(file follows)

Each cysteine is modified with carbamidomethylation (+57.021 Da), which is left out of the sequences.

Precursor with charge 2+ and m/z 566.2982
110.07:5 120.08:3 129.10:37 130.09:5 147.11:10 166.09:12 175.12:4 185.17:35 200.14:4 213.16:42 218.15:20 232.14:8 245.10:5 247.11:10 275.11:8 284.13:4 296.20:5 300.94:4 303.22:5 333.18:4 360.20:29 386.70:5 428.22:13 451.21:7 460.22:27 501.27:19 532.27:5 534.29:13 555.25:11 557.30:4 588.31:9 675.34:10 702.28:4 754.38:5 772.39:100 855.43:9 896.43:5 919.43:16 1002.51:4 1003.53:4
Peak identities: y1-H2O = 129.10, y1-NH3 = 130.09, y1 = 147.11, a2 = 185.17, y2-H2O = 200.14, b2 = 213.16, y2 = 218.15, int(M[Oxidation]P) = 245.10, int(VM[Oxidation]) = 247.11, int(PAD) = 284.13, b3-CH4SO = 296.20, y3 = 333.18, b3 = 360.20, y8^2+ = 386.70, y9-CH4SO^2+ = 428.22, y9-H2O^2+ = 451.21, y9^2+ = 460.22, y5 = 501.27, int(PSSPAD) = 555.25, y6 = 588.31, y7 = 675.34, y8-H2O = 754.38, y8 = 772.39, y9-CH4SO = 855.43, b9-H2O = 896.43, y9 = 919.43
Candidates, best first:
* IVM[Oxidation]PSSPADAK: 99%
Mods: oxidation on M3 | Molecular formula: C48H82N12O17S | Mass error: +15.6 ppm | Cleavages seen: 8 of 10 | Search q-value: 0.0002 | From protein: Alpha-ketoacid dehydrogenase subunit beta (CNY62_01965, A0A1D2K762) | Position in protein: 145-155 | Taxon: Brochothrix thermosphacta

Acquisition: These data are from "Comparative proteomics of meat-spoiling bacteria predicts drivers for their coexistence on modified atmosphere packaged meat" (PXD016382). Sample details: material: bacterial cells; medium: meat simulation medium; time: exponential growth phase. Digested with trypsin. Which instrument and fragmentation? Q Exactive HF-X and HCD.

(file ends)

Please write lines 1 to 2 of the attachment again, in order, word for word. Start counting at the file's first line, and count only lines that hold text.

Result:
Each cysteine is modified with carbamidomethylation (+57.021 Da), which is left out of the sequences.

Precursor with charge 2+ and m/z 566.2982